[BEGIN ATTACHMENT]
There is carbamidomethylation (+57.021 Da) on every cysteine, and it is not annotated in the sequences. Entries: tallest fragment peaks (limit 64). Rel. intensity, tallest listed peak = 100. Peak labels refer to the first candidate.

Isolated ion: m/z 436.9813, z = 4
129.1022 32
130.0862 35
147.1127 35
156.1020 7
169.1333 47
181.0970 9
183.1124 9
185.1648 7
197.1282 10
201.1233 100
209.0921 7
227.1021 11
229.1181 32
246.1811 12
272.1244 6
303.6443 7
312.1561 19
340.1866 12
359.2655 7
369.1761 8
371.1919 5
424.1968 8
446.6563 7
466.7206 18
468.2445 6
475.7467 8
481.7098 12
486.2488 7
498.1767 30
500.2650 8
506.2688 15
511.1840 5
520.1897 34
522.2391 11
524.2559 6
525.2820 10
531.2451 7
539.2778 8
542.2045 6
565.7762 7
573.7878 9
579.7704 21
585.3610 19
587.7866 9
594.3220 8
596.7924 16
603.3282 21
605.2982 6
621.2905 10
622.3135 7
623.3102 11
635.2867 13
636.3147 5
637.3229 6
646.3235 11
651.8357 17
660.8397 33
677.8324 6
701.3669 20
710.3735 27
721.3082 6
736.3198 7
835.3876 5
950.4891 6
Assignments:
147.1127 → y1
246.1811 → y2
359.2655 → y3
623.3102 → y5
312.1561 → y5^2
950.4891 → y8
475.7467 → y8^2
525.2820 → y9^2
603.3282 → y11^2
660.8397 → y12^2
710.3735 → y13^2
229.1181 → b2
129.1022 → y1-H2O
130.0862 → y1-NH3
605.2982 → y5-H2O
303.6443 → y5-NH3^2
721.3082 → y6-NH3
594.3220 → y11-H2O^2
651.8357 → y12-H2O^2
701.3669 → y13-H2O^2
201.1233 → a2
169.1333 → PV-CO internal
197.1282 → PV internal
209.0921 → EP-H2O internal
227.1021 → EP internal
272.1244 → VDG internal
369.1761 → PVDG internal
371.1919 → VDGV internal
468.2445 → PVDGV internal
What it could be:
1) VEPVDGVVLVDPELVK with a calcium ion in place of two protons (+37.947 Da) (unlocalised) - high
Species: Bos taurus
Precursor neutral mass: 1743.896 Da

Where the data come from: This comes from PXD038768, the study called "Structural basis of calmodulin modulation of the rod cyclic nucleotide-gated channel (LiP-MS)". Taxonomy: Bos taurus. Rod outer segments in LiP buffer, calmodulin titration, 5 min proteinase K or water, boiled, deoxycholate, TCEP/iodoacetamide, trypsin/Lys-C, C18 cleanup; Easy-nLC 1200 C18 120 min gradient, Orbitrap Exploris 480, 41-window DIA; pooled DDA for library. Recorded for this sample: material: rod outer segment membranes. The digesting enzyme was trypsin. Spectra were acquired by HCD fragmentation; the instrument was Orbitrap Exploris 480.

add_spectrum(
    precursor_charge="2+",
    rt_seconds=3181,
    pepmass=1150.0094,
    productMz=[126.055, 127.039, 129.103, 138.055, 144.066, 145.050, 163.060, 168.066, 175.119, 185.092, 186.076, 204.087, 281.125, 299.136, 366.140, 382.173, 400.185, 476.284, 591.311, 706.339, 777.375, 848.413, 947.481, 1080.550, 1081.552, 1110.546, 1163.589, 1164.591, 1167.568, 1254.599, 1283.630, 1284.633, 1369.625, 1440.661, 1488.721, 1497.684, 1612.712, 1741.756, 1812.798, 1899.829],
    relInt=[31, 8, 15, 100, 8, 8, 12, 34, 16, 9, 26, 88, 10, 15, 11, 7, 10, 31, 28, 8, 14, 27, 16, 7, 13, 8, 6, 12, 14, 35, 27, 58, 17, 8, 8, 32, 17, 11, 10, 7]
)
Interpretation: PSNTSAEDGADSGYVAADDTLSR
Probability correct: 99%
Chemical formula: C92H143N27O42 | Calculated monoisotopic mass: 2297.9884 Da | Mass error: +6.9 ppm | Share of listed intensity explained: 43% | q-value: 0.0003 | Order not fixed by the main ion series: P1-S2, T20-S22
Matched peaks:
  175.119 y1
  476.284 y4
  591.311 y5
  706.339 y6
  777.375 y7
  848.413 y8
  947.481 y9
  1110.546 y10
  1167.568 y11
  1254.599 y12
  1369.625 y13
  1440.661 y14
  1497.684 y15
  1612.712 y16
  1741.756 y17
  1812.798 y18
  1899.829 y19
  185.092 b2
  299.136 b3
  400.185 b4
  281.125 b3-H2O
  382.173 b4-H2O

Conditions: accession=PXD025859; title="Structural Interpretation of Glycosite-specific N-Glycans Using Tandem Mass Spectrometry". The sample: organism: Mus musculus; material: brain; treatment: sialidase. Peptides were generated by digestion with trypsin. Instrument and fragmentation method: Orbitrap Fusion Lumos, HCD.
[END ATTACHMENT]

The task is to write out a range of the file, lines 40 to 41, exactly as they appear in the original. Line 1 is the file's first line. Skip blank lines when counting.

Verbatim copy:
539.2778 8
542.2045 6